Placed in a wheelchair at the emergency entrance and rushed upstairs, I thought, "If things get much worse I won't be able to stand it. "But they didn't. After the receiving nurse discovered how far the birth had progressed I was quickly taken to the delivery room. Having arrived at my destination, calm set in.

A nurse said, "You're in good hands now. The doctor will be here any time. Try not to push yet. We will give you some gas to get you through the con- tractions." I managed a composed reply: "No thank you. I don't need anything. I am just fine."

Nothing was done until my doctor arrived. He repeated the offer of gas. After I declined again he instructed a nurse, "let's get to work. I used to do home deliveries this way when I started out as a young man in practice. We didn't have much choice in those days." And, to me: "We won't get around an episiotomy, Ute. Sorry, but we don't want you to tear." I was touched that he told me this and consequently suppressed the urge to correct his mispronunciation of my foreign first name, a feat I would not have managed under normal circum stances.

When he held up the bloody bundle that was our daughter I burst into tears. There was joy as well as relief after the physical and mental tension of the previous few hours. When they brought our daughter to us in the recovery room I whispered in her ear, "tonight to us a girl is born and her name shall be Caitlin." It was two weeks before Christmas. The floor had been decorated with greens by the staff.

Thus converted to natural childbirth, I had to resist becoming a zealous advocate and the temptation toward one-upsmanship. I faced the birth of our second daughter two years later in an elated mood. It was easy and a joyful event--as close to my friend Annie's experience as I would come. The doctor who delivered Caitlin also helped bring Claudia into the world. He had had no change of heart about my husband being in the delivery room but, because I had proven to him what I could do, the atmosphere was relaxed, even jovial. From beginning to end I was confident. When we left our house we looked up at a full moon and wondered aloud whether there was something to the belief that more babies are born during full moon than at any other time.

We did not stop at the emergency entrance but parked the car and walked the distance together. It was 7 a.m., the night shift was just leaving, the morning shift arriving. Leaning on my husband's arm, halting every three minutes to do my breathing, we caught inquisitive glances. More than one person asked if we needed assistance.

This second time around my husband was also more relaxed. At one point I had to remind him why we had come. During the elevator ride to the maternity floor he had engaged the attendant in a conversation about natural childbirth which continued while I changed into my hospital gown and which might have gone on and on had I not interrupted. My membranes began to leak just then and the fluid slowly trickled out.

In the delivery room, between contractions, I talked with the doctor about his new house. He in turn left my hands unrestrained, something he had not been willing to do previously. ("When you are in pain you might touch the sterile sheets by mistake," he had said.) Claudia was born within fifteen minutes of my arrival in the delivery room. Having pushed her out halfway I couldn't wait to ask, "What is it?" "We're still not there," my doctor answered. "We are just rotating the shoulders out." The nurse was in greater sympathy with my impatience. "With that much black hair it must be another girl." Claudia's first cry sent chills of joy down my spine. Again we were the happy parents of a beautiful daughter. Later, the doctor held up the placenta so that I could see the marvelous, complex organ which had sustained our little girl during her gestation period.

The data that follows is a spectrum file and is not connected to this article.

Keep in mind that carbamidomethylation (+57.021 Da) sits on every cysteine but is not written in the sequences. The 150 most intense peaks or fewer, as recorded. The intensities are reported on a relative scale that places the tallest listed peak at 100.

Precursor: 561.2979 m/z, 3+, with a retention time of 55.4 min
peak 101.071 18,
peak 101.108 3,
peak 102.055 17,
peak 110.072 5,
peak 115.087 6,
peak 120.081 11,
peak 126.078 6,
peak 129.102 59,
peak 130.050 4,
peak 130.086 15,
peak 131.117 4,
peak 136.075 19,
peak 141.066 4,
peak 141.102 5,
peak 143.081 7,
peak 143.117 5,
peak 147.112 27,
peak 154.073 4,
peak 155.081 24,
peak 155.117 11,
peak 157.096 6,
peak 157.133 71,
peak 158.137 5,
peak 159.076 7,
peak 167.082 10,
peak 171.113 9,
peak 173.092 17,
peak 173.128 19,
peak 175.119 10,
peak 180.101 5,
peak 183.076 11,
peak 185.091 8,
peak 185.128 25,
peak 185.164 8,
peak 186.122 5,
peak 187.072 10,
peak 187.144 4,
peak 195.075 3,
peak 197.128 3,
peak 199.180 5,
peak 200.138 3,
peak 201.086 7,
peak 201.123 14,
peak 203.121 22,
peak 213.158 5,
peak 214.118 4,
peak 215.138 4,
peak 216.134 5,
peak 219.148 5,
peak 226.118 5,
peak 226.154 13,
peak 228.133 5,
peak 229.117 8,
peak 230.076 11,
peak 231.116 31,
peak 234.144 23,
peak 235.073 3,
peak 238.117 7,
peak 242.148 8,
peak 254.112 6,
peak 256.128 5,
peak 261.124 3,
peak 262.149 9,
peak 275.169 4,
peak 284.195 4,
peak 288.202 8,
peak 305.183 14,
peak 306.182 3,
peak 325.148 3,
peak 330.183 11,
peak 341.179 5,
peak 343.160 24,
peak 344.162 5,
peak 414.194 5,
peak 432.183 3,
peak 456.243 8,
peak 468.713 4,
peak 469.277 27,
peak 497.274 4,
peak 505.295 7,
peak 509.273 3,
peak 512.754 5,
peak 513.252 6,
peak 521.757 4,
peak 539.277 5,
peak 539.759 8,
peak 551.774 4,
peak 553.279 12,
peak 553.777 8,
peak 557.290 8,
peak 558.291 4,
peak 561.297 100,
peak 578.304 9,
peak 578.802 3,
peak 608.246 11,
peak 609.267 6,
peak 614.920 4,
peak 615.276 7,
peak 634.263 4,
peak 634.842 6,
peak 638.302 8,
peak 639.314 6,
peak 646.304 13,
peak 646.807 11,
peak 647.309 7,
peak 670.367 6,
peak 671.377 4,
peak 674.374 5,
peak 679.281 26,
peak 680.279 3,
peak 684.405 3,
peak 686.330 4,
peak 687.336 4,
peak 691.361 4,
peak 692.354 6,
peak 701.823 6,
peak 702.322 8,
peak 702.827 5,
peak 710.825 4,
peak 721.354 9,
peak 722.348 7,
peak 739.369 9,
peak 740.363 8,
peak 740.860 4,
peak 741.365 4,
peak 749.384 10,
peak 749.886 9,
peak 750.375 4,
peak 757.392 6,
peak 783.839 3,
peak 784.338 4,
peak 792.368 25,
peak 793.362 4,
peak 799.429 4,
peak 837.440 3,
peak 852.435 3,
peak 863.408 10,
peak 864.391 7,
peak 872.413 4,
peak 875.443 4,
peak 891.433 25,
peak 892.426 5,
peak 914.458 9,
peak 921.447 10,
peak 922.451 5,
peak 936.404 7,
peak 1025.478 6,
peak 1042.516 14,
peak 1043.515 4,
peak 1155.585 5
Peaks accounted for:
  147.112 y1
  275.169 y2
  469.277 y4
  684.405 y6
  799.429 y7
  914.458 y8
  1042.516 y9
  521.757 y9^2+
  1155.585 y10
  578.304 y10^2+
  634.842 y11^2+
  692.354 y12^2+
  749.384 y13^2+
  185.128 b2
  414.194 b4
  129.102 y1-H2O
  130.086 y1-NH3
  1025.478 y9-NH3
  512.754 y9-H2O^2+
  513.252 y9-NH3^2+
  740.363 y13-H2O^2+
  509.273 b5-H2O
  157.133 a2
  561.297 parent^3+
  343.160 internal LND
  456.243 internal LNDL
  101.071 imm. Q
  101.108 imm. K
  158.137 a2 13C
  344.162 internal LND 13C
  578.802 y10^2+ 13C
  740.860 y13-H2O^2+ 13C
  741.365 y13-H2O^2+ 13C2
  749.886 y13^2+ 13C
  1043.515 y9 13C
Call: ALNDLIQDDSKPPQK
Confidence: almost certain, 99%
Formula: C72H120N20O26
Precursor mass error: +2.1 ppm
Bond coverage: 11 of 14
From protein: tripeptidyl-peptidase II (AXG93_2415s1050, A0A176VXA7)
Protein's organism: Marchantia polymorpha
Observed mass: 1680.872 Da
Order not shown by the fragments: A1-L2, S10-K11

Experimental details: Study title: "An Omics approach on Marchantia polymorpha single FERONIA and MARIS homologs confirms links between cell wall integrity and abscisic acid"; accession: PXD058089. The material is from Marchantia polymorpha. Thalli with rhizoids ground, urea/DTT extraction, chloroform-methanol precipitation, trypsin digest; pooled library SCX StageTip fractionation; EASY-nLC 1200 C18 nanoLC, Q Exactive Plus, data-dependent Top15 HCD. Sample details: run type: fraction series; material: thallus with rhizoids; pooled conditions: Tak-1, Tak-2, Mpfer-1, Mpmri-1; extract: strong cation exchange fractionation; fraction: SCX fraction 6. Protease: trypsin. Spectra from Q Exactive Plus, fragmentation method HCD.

Our third daughter, Cecile, was born almost a year ago. Attitudes, I found, have changed and more women today opt for natural childbirth. Many hospitals have classes to prepare parents, and it is now more commonplace to see fathers in the delivery room. This last birth fulfilled my fondest wishes. It was a spontaneous birth in a supportive, cooperative setting which I was able to share with the man I love.

I would not have gone to a teaching hospital had it not been for the fact that there my husband was allowed into the delivery room. The drabness of its corridors and rooms seemed out of tune with my desire that even my surroundings should resound with joy at the birth of our baby. No colorful curtains or brightly painted walls were to be seen. But because all else was "in place," the unattractiveness of the setting lost significance.

My doctor allowed me great l No IVs, no enema, no prep. I was not flat on my back but on a reclining table, free to move except that my legs were in stirrups. My husband was on one side, a nurse at the other, and a young woman resident stood behind my doctor. She had been there upon our arrival. While waiting for the doctor I had to "blow away" my contractions at a time when the urge to press down was already quite strong. All I saw during the entire procedure were the resident's eyes. In those eyes I could see support as well as understanding, encouragement and approval. In her eyes I saw my own progress reflected.